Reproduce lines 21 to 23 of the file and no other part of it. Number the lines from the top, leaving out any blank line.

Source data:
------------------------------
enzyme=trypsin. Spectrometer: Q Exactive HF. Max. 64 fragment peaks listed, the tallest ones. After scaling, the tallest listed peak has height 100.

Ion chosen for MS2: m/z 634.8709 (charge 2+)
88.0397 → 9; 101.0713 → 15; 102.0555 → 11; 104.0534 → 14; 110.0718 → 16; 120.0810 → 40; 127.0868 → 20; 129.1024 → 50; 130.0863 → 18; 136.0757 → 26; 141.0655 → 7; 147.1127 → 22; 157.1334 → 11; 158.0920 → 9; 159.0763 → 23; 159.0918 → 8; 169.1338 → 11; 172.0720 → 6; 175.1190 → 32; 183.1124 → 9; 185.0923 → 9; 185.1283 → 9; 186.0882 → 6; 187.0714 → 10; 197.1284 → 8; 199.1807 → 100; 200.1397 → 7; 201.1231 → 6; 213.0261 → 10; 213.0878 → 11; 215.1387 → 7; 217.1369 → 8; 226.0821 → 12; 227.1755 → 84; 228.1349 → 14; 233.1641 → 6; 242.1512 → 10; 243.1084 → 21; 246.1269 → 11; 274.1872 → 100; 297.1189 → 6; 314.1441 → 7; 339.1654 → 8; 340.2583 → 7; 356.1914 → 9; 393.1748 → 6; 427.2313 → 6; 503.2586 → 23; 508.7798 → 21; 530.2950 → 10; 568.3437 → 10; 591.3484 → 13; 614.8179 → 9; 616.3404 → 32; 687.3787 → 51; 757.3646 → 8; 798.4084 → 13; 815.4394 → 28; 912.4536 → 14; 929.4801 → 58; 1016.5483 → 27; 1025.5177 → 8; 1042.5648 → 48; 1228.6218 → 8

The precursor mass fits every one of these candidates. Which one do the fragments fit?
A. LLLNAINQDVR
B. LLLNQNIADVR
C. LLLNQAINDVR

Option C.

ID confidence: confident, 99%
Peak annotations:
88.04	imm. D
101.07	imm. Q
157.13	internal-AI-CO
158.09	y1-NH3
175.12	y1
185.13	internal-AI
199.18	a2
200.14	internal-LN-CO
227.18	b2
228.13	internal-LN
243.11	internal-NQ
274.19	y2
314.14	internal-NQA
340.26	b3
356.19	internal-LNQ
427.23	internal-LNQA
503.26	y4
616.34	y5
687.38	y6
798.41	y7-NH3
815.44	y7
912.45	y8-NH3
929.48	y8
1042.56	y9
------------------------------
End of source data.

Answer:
243.11	internal-NQ
274.19	y2
314.14	internal-NQA